Archives – September, 2015

Start your holiday part-time job search now

There are approximately 60 days until Black Friday – the day after Thanksgiving- which traditionally starts the holiday shopping season. But retailers are boosting their presence earlier each year, which means the time to begin searching for a seasonal job is now.

Almost all part-time seasonal jobs will be filled by November, so if you wait you’ll be left out of the hiring frenzy. Here’s a checklist to help start your seasonal job search.

Places to apply

Retail stores. Big box stores always look to increase their staff during the holiday season. It’s time to pay them a visit and look for “Now Hiring for the Holidays” signs.

“Mom and Pop” shops. Smaller stores tend to hire less but it can’t hurt to ask. Be sure to visit consignment stores, too.

Restaurants and catering business. More people eat out and organize parties during the holiday season. Check restaurants situated near shopping areas and businesses.

Floral shops. Even if you don’t have a knack for designing bouquets, there are sales and courier jobs available, too. Shipping facilities. FedEx and UPS always need more drivers and package sorters at this time of year.

Christmas tree lots and gift wrappers. These jobs are typically shorter in length (Thanksgiving to Christmas only).

What you’ll need when you apply

A resume or job application. Many employers will ask you to complete a job application either in person when you inquire or on their website. You might also be asked to submit a resume. Career Services can help you with both documents. Schedule an appointment today!

Solid interviewing skills. An interview will be part of the hiring process. You’ll need to show the employer that you’re the right person for the job. Whether this is your first job interview or you’re an interviewing pro, reviewing the list of commonly asked interview questions will help you prepare. Meet with a career counselor to discuss any interview concerns you have.

List of references. Whether on the job application or a stand-alone document, employers will ask for a list of references or people who can talk about your qualifications. Gather the names and contact information now so you’ll have them readily available.

Your schedule. Employers may likely ask your availability (when you can start working, how many days/ and hours per week you can work). Be prepared to provide this to them.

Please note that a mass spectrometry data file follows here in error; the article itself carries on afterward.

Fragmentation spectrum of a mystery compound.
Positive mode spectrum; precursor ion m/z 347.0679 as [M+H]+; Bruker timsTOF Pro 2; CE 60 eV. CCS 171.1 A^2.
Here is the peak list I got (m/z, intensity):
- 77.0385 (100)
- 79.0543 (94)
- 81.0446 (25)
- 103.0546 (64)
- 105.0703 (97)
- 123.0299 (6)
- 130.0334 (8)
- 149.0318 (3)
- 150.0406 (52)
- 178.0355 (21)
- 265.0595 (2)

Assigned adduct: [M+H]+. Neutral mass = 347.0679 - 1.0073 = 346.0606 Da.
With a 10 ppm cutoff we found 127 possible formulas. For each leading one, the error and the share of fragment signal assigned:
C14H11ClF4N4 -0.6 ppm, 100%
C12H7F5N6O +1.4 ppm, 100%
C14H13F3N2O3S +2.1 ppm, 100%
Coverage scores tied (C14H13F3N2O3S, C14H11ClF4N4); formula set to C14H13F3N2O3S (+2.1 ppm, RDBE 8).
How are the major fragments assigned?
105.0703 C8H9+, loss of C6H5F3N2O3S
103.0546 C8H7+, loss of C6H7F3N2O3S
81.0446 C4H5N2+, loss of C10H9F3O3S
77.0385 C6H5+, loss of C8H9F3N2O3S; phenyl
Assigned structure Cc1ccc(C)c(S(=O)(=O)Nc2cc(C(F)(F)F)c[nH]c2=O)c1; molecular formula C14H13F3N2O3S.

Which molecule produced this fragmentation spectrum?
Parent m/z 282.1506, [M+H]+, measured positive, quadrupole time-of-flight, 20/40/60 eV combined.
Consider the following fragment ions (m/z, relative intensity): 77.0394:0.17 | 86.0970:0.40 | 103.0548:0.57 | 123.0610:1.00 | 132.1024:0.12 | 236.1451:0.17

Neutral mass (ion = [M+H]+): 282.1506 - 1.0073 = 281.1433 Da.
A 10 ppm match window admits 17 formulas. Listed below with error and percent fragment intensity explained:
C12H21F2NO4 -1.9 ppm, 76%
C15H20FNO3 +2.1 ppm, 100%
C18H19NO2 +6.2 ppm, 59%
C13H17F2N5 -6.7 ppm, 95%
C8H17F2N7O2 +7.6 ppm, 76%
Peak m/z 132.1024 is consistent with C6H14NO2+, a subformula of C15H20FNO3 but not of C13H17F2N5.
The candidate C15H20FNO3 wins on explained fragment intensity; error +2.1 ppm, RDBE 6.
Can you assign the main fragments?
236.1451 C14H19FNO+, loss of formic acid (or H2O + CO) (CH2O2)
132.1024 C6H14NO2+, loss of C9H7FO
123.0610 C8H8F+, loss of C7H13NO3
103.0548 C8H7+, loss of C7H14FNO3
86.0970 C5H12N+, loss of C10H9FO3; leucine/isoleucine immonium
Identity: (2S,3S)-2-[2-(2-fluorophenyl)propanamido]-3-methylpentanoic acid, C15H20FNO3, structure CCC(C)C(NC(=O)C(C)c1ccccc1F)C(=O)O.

Remember, solid seasonal employees are often kept on staff after the holiday season is over. If you’re a hard worker you may be asked to continue working well into the new year.

 

 

September 28, 2015

4 simple steps to a targeted resume

To increase your chances of landing a job interview your resume should target the specific job you’re applying to. Employers can easily spot a resume that has been used to apply to a variety of different jobs. These resumes are most often rejected. Employers favor resumes that demonstrate the job seeker took the time to target the resume to their particular job opening.

Job seekers mistakenly think this means having to rewrite their entire resume for every job application. Not true. Follow these four simple steps to help grab an employer’s attention.

Write a targeted objective. The objective tells the employer which position you’re applying to and briefly mentions specific skills or relevant background information that immediately grab the employer’s attention. Listing an objective that could be used for any job opening at any company is a waste of space on the resume. See the Career Services Career Guide for sample targeted objectives.

Use industry-specific keywords. Pay attention to the specific requested skills listed in the job description. Employers will use these key words and phrases to help evaluate the resumes received. Make sure that your resume includes key words from the targeted industry. Incorporate the key words into job duties and a Skills section on the resume.

Add a “Related Experience” category. Do you have previous experience that relates to the position to which you’re applying now? If so, include it in a category called “Related Experience” that you could list before the “Employment” section of your resume. It’s okay to do this even if the related experience took place before jobs in the Employment section. Resume entries must be in reverse chronological order within a category. Remember, related experiences aren’t limited to paid positions. Internships, volunteer experiences, even significant on-campus activities count.

Organize resume categories to market your background in order of relevance to the job. List the objective first on the resume. But the category order from that point depends on the job to which you’re applying. For some job seekers, your degree may be more targeted to the job opportunity than your work experience. In this case the Education section should be listed before Employment. For others, your work experience might directly related to the position and should be listed before Education.

September 14, 2015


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